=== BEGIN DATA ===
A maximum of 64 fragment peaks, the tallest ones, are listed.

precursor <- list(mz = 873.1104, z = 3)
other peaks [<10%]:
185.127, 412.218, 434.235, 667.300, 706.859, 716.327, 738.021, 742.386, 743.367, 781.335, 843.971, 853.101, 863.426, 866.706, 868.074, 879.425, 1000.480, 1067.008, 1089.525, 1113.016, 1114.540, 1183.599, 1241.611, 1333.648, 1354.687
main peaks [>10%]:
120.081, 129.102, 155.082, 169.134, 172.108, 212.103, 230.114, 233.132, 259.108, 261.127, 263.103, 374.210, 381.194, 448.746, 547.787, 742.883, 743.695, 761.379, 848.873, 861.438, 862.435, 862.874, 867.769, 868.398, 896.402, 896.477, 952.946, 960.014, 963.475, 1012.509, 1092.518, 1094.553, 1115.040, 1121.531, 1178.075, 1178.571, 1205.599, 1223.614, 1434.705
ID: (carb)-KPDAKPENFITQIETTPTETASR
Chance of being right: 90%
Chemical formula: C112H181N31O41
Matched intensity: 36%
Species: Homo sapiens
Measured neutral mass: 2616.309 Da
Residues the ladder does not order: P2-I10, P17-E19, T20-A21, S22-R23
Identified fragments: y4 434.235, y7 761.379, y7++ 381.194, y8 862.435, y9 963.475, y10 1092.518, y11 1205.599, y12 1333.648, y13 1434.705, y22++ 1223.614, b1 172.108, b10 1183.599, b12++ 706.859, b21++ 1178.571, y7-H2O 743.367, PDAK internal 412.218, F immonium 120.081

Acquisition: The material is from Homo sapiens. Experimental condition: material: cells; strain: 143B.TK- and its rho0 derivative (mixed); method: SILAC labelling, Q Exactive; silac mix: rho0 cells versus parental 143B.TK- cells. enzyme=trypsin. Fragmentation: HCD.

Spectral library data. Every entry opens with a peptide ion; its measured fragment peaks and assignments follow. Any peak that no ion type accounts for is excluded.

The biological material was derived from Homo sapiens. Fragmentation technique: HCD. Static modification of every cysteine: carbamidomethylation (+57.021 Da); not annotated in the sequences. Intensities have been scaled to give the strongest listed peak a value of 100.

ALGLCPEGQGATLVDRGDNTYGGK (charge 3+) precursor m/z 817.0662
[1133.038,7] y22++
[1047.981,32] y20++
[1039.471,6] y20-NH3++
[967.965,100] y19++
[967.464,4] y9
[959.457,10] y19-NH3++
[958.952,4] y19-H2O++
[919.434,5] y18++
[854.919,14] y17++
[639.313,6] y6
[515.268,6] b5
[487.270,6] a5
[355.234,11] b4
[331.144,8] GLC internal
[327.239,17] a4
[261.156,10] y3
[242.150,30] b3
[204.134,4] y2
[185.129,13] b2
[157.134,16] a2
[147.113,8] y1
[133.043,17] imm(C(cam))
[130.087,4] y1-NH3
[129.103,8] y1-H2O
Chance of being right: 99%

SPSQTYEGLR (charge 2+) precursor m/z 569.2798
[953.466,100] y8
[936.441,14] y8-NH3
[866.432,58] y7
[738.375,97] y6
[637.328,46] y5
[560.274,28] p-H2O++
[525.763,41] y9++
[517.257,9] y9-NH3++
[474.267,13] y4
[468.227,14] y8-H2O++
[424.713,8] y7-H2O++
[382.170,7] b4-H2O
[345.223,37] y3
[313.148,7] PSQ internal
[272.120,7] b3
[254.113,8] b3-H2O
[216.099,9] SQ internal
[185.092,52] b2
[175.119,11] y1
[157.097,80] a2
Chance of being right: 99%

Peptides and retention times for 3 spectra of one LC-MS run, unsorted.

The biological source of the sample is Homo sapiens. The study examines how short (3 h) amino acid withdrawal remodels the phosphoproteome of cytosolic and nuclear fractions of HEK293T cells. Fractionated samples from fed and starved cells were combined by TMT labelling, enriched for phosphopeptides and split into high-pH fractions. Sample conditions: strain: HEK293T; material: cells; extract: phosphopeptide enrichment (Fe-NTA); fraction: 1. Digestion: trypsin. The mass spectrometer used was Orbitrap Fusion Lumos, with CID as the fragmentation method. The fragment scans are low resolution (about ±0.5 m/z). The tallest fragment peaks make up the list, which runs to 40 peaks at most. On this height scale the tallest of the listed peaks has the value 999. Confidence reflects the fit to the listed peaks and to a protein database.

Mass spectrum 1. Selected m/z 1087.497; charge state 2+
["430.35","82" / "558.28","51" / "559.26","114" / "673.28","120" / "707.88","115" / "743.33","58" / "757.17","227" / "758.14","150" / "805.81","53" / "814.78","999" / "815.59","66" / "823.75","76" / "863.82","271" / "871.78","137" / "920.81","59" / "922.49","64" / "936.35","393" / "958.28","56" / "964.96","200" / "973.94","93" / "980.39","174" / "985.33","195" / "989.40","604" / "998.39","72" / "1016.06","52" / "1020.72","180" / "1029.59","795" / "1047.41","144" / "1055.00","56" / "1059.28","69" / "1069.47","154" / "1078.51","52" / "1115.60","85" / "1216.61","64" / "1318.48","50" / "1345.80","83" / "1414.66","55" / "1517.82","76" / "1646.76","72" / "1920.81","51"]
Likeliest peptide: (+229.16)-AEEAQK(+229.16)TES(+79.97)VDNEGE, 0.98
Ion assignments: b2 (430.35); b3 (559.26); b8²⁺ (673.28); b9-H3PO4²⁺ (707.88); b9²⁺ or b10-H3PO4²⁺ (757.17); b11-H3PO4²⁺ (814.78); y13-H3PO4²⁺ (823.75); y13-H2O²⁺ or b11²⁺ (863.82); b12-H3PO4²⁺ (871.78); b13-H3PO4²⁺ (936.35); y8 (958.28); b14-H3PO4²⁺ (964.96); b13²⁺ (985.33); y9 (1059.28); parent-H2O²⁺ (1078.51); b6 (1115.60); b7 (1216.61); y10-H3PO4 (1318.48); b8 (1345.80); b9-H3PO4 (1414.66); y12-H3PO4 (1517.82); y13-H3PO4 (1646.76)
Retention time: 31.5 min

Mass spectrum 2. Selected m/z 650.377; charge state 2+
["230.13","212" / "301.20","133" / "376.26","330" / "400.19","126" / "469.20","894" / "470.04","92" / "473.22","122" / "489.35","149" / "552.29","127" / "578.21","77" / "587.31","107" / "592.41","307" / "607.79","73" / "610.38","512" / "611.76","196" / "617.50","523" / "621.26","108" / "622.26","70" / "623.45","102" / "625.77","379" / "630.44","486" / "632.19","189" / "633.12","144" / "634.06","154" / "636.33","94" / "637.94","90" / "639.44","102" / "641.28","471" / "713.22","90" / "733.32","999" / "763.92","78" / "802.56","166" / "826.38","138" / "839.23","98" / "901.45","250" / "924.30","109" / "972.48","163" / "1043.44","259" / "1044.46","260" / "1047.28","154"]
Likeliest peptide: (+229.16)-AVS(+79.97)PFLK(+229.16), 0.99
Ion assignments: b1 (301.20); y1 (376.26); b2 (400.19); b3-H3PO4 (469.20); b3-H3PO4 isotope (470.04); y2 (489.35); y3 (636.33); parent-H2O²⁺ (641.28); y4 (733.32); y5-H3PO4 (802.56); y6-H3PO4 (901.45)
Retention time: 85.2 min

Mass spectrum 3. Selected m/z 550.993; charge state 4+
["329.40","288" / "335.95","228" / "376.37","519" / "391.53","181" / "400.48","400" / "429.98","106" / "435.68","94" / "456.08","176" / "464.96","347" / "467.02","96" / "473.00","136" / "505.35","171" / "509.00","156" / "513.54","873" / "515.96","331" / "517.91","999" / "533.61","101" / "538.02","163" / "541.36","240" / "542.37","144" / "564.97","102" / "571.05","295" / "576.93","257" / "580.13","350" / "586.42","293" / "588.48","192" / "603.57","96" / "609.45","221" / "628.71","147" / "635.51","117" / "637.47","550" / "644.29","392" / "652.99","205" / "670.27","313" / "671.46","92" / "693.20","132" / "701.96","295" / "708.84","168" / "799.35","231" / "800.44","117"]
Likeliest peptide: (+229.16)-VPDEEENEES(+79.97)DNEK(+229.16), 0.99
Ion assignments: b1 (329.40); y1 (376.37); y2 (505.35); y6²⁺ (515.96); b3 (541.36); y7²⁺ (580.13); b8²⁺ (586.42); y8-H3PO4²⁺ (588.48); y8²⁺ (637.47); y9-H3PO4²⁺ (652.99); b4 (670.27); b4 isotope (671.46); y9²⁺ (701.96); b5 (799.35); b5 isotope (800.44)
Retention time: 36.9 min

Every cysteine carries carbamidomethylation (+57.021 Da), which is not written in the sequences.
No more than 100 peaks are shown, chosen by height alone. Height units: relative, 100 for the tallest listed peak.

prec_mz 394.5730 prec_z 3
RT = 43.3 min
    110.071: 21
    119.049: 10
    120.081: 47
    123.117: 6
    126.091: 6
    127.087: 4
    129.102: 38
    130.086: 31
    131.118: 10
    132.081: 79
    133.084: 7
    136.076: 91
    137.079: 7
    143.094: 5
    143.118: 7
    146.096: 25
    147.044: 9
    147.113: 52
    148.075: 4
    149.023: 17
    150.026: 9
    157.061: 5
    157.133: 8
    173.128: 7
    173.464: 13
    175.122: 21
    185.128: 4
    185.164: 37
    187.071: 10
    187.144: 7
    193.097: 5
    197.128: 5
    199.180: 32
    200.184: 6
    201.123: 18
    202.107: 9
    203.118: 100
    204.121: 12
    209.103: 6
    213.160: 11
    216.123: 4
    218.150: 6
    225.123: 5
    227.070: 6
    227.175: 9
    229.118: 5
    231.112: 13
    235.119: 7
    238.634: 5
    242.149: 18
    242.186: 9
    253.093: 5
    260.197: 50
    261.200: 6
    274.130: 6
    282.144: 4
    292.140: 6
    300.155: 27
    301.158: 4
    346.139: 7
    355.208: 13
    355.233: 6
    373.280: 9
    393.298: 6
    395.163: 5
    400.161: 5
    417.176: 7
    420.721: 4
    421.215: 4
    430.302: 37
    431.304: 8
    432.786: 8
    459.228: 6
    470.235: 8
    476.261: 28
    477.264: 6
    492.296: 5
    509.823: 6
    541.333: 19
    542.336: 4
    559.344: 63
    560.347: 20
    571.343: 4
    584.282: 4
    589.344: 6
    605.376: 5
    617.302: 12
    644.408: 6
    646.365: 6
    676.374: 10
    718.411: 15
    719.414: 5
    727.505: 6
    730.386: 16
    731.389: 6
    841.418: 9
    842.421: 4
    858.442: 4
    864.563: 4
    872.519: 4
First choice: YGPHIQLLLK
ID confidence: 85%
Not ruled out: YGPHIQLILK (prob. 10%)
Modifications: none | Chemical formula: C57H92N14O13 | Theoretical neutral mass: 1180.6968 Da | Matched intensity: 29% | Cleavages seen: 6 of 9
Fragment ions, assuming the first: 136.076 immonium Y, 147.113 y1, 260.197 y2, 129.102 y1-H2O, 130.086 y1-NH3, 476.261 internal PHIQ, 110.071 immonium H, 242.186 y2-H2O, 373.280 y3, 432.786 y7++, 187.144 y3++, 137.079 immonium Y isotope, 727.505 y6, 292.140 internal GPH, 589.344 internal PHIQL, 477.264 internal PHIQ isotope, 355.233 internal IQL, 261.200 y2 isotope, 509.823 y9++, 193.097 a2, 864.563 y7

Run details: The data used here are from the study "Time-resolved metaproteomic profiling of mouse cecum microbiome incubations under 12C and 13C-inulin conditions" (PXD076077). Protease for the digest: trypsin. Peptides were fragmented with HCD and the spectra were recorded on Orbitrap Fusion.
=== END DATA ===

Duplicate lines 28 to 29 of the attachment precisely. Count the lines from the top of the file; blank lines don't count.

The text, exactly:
[639.313,6] y6
[515.268,6] b5